Thursday, October 18, 2012

Prescription Drugs and Kids: This Will Make You Cringe

The New York Times published a piece last week that I find incredibly troubling.  While not directly impacting the workers' compensation system, the article sheds light on our cultural proclivity to rely on prescription medication for uses that were not intended and are not appropriate.  Further, it highlights the role of well-meaning medical practitioners who, in reality, are creating more harm than good. 

Dr. Michael Anderson, a pediatrician in Cherokee County, Georgia, noticed that some of his patients were performing poorly in school.  Unable to determine that anything was medically wrong with these children, Dr. Andersen assumed that the school itself was inadequate.  He may be right about that.  But his solution to the problem is shocking.

He prescribes Adderall. 

He admits, according to the NY Times, that the ADHD diagnosis that he makes is "made up" and "an excuse" to prescribe the drug for the express purpose of boosting academic performance (Adderall improves focus and impulse control).  Dr. Anderson goes on to say, "We've decided as a society that it's too expensive to modify the kid's environment.  So we have to modify the kid."


Later in the article, we come to discover that one of the kids prescribed Adderall began hearing voices that were not there and admitting to suicidal thoughts.  Dr. Anderson's solution?  A week in a psych hospital and a switch from Adderall to Risperdal.  Problem solved.  For now.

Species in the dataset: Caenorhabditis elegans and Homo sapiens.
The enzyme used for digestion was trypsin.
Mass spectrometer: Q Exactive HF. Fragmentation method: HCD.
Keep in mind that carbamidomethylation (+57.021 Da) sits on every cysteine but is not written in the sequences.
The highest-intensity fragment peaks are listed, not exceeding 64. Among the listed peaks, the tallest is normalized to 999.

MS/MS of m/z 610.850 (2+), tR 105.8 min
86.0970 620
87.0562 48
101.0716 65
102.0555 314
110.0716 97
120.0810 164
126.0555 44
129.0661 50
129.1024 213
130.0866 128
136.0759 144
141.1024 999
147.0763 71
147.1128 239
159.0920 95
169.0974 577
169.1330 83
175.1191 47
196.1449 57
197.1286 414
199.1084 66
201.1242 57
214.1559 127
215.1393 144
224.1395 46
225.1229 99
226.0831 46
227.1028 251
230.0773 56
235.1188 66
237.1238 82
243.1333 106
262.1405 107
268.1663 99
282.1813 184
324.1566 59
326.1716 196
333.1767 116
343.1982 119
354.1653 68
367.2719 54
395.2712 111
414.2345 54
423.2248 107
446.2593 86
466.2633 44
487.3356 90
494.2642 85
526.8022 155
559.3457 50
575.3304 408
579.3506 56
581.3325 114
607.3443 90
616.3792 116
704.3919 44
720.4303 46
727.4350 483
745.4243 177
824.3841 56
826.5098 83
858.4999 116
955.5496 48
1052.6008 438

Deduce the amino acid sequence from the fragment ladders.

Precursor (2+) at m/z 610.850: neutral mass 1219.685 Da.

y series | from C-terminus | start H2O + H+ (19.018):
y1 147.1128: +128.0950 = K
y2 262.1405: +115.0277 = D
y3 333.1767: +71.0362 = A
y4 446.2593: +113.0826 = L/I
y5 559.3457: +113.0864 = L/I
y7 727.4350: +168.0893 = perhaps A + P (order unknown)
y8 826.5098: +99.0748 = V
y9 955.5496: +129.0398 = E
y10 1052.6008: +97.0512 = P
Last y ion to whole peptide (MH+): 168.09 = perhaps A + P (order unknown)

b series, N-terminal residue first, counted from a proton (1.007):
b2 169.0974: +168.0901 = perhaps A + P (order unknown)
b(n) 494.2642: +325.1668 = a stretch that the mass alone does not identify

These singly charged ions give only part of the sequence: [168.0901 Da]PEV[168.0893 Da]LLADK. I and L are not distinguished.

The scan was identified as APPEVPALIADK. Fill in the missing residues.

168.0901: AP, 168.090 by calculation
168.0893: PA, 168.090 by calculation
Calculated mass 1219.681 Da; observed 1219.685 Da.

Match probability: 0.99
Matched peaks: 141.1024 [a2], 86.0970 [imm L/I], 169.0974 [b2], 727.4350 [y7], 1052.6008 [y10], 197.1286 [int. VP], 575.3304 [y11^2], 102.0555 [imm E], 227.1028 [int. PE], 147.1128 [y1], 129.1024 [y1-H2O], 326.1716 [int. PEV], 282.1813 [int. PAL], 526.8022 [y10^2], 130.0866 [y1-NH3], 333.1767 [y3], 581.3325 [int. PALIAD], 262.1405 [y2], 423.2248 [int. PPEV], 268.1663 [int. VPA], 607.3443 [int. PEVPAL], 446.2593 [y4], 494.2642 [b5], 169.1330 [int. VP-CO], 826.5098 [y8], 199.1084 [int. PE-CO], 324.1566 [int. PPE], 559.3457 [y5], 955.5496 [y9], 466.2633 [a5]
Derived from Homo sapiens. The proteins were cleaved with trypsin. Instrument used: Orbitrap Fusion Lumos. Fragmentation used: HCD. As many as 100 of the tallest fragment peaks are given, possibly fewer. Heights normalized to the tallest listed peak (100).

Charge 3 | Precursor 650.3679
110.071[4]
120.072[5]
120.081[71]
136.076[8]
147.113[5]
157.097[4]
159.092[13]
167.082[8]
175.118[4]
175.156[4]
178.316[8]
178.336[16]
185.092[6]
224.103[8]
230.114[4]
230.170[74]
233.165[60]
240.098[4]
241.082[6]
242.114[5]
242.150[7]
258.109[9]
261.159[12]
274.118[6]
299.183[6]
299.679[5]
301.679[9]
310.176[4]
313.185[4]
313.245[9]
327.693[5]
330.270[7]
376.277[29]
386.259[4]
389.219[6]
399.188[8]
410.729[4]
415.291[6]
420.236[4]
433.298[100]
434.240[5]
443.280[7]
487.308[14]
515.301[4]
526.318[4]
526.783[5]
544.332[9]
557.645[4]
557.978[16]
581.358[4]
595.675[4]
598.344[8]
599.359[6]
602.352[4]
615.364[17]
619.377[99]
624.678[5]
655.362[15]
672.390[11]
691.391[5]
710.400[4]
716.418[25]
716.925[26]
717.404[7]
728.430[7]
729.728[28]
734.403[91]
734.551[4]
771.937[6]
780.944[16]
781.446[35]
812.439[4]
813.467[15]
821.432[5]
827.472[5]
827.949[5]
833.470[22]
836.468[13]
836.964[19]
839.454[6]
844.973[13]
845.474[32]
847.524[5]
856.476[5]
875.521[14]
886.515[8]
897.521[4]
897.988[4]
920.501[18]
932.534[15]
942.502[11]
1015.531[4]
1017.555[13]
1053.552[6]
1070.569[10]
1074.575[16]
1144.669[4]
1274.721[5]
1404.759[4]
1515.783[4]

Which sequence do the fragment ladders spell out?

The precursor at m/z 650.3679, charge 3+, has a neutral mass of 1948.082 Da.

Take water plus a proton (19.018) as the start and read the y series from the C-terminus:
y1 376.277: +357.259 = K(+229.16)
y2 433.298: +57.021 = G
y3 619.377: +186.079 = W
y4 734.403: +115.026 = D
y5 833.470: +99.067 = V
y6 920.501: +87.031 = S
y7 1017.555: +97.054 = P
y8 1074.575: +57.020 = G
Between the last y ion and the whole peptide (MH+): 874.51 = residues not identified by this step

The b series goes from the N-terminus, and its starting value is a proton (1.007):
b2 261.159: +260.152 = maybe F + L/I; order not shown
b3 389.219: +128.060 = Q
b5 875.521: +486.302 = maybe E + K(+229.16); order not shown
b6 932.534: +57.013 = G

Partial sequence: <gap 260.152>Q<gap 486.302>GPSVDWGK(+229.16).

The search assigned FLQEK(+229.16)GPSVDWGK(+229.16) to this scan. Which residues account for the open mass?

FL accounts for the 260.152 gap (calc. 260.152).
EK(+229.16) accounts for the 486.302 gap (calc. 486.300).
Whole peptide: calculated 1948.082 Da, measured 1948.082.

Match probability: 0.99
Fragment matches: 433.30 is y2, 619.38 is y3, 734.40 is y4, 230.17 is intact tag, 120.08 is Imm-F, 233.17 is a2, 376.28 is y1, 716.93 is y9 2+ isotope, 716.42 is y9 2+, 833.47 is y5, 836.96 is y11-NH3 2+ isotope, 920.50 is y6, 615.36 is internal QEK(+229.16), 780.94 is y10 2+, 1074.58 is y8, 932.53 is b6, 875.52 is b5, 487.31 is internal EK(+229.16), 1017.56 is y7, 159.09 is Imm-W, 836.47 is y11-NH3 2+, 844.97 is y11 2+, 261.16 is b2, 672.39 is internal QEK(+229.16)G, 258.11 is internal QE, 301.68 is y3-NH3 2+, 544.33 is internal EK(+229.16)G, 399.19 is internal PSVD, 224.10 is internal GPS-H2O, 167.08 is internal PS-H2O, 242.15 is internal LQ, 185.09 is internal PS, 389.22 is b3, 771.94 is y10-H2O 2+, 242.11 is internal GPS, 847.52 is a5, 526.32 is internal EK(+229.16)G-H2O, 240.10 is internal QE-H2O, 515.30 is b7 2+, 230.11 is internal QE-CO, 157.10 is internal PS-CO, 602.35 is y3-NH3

Gradually over the last half century, we have become far too comfortable with the idea that there is a pill to solve every problem, even when legitimate medical diagnoses don't exist.  Struggling in school?  Take a pill.  We see this every day in workers' comp.  Pain? Take a pill.  Still hurts?  Take a stronger pill.  And take more of them.  We have to focus on non-pharmacological solutions to social, environmental, and even biological problems. 

Dr. Anderson acknowledges that no one knows the long term effects of pharmacological solutions like Adderral for academically under performing kids.  But, he says, "I am the doctor for the patient, not for society."  In reality, he is doing a disservice to both.

On Twitter @PRIUM1


  1. I was equally appalled by that article last week and the physician’s arrogance concerning his 'solution'... very troubling to say the least.

  2. The aspects of pediatric care in psyc medicine are very troubling. As is the belief that adult meds are useful and appropriate for developing brains by prescribers is. We all are aware of marketing efforts, and the desire to help, but the aspect of endangering a child for life is not to be condoned. There is the opportunity for some progressive legal minds to take that aspect of the FDA approval for age. Move this off label use of a drug becoming being experimental. This being the case, the exclusion from benefits is based on contract terms and very strong based on Medicare/Medicaid regulations stating non-payment. If the drug is then adjudicated then the “false claims act” could be instituted ,bringing sever financial and liberty consequences. Look at the litigation that was filed in Alaska under their department of Medicaid services. Although dismissed at this time, it has the ability to return and make the department of Medicaid, prescribers and manufactures liable.